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Tesla’s Elon Musk Personally Emails Father Of Tesla Crash Fatality

Tesla CEO Elon Musk is notorious for his creative ideas, brusque management style, and provocative tweets. Being a compassionate individual is not something that necessarily springs to mind when you first think of him. However, a more empathetic figure has emerged in court records. “There’s nothing worse than losing a kid,” Musk writes in emails with the father of a teenager who sadly passed away in a Tesla accident in 2018.

Elon Musk’s replies to the father during a seven-week thread offer an uncommon look at his personal involvement in customer service following a tragic accident. He even alludes to his personal tragedy, which he has never mentioned in public before. “My firstborn son died in my arms. I felt his final heartbeat,” Elon wrote, recalling Nevada Alexander Musk, who died ten weeks old after being born prematurely.

On May 8th, 2018, when James Riley’s son, Barrett, was behind the wheel of a Tesla Model S at 116 mph in Florida, he lost control and slammed into a concrete wall of a house. The automobile was caught on fire.

Both Barrett Riley and his passenger did not survive the incident. The email exchange was revealed in a court document filed this month in a wrongful death lawsuit. The attorney in that case is attempting to persuade a judge to order Musk to answer questions regarding Tesla’s Autopilot assisted-driving technology. For Mr Riley, Musk goes above and beyond by changing an automated feature so parents can better regulate the maximum speed of their Tesla.

Tesla released a software update in June 2018 that enabled drivers to set the maximum speed between 50 mph and 90 mph through the vehicle’s smartphone app or user interface using a four-digit PIN. The capability was renamed in memory of Barrett Riley, according to the owner’s handbook.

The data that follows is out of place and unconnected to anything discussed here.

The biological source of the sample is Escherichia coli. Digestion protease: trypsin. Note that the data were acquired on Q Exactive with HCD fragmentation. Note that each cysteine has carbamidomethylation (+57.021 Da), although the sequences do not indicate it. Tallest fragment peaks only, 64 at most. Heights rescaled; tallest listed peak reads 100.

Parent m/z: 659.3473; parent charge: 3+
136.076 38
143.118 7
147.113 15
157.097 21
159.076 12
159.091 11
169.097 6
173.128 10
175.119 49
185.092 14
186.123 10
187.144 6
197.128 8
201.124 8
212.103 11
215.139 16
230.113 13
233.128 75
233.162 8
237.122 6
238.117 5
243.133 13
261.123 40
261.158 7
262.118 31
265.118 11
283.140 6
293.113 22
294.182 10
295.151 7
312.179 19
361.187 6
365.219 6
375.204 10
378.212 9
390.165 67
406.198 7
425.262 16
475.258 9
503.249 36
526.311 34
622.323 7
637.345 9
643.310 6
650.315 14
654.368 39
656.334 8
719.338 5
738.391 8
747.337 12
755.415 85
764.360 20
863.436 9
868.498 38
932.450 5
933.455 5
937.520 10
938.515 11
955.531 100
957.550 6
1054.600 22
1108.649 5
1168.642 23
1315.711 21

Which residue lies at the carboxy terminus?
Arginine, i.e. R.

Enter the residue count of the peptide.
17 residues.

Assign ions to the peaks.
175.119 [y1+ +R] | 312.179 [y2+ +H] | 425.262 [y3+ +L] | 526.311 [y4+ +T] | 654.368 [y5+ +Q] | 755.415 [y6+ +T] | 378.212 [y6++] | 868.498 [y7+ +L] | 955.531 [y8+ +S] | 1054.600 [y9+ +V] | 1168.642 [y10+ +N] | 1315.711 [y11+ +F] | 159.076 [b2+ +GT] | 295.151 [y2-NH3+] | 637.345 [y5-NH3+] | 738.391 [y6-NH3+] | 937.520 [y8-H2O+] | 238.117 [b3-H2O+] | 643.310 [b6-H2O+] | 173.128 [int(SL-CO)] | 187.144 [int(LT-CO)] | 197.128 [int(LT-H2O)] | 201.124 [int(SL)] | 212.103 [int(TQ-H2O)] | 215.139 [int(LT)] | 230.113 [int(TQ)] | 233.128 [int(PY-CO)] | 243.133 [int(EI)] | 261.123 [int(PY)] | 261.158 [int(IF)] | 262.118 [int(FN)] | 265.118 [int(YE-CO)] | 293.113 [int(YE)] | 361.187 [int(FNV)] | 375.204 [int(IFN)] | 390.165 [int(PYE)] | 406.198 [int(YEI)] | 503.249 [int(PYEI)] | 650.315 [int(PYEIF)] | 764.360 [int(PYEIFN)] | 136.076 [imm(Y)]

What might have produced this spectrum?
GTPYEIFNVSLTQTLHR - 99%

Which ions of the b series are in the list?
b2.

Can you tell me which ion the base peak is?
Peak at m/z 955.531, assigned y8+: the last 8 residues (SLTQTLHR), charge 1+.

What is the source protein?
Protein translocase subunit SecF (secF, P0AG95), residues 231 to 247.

Riley wrote to Musk on May 31st, 2018:

“I’ve never asked for acknowledgment for anything in my life, but it would be nice to acknowledge that Barrett and Edgar’s loss led to the enhanced safety of others,”

Musk told Mr Riley two days before:

“[Tesla] is doing everything we can to improve safety. My friends, family and I all drive Teslas, and even if they didn’t I would still do everything I could.”

Mr Riley filed a product liability suit against Tesla in a Florida federal court, two years after the email conversation. After the collision, the lithium-ion batteries “burst into an uncontrollable and fatal fire” according to the report. “Barrett Riley was killed by the battery fire, not by the accident,” he said.

According to the complaint, Tesla removed a speed limiter device from Mr Riley’s son’s car without permission two months before the accident. If Tesla had not been negligent, the limiter would have prevented the accident, and “Barrett Riley would be alive today,” according to the lawsuit. Tesla didn’t respond to requests for comment on this story. The battery was not defectively designed, according to Tesla’s response to the lawsuit.

The company also claims that Barrett Riley himself visited the service center “with a concern about the vehicle’s acceleration performance,” and that he requested that the speed limiter be disabled. It is reported that this case is scheduled to go to trial this year.